When protecting regular IT networks, security professionals are used to thinking in terms of exploits, malware and backdoors. While these risks are certainly relevant for power grids, industrial attacks can be as simple as issuing regular commands in a documented protocol. The execution of the attack can be a Select Before Operate (SBO) command in IEC-61850 or a Single Command in IEC-104. This can easily change the state of a naive and unsecured circuit breaker or disable current protection, which can cause significant damage.
With cybercriminals typically looking to target low hanging fruit to gain entry, it is inevitable that we will continue to see attacks aimed at the perceived least defended OT infrastructure. This might include a smaller substation or transfer location rather than the core of any one grid. These smaller stations are frequently linked to a larger OT network, for example a regional grid, which could result in a domino effect whereby an attack compromises the entire network. Security initiatives must extend beyond core and HQ locations to encompass remote and distributed locations.
The biggest challenge facing the security teams tasked with managing this complex, sensitive and expanded attack surface is visibility. Energy providers can’t depend on costly, error-prone manual network inventories that may be out of date soon after they are collected. Instead, automated solutions are needed to identify and characterise converged IT/OT systems. A unified, risk-based view detailing what is exposed, where and to what extent across the combined IT and OT environments.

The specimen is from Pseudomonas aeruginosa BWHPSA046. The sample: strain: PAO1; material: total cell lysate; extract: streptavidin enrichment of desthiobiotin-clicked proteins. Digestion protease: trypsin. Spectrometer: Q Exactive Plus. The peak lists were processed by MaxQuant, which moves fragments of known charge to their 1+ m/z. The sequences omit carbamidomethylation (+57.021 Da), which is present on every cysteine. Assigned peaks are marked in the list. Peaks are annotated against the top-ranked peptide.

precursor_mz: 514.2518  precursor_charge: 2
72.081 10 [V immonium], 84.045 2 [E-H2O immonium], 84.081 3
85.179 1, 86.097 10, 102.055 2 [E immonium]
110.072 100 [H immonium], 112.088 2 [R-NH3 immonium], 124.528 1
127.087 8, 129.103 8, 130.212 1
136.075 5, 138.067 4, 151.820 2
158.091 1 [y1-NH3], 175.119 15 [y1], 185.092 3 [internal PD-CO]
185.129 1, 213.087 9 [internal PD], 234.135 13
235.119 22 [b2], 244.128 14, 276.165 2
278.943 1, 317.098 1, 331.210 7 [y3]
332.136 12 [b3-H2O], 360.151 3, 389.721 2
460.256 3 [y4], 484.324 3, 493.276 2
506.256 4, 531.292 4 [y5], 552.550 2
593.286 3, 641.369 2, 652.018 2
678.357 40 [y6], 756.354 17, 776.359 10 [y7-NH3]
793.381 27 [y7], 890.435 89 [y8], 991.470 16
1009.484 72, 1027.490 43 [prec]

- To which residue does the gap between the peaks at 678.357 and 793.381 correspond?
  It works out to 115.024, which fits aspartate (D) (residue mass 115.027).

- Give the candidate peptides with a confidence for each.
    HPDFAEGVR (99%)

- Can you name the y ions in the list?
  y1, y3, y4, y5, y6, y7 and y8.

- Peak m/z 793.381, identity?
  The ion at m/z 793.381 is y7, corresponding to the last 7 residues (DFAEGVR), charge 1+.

Failure to identify all systems creates blind spots where some systems are potentially insecure, thereby increasing downtime risk. When a security incident occurs, timely resolution depends on immediate availability of accurate inventory including every bit of information all the way from a device model down to the firmware version.
While it might seem overwhelming, identifying weaknesses within OT environments is critical to understanding risk. Vulnerabilities must be assessed and prioritised, based on risk and likelihood of exploitation, with those creating the most risk remediated either by patching or with other mitigation measures, such as changes to firewall rules.
Unlike dynamic IT networks, OT networks are fairly static; assets, connections and traffic patterns rarely deviate from a baseline. Timely detection of cyberattacks requires 24x7x365 monitoring of all traffic anywhere in the network, as well as changes made directly on the devices by the operators and maintenance teams. This includes traffic from within the substation bus itself to identify events which might be related to an attack stage.
These events should be clearly understood and allow enough context to discern whether the events are malicious in nature or part of routine operations. The solution should be adaptable to the specific needs of each network, so that false-positives are kept to a minimum and network managers can focus their efforts on regular operation.
As power grids become smarter and more connected, utilities need to rethink their cybersecurity strategies to deflect attacks. It’s the smart thing to do.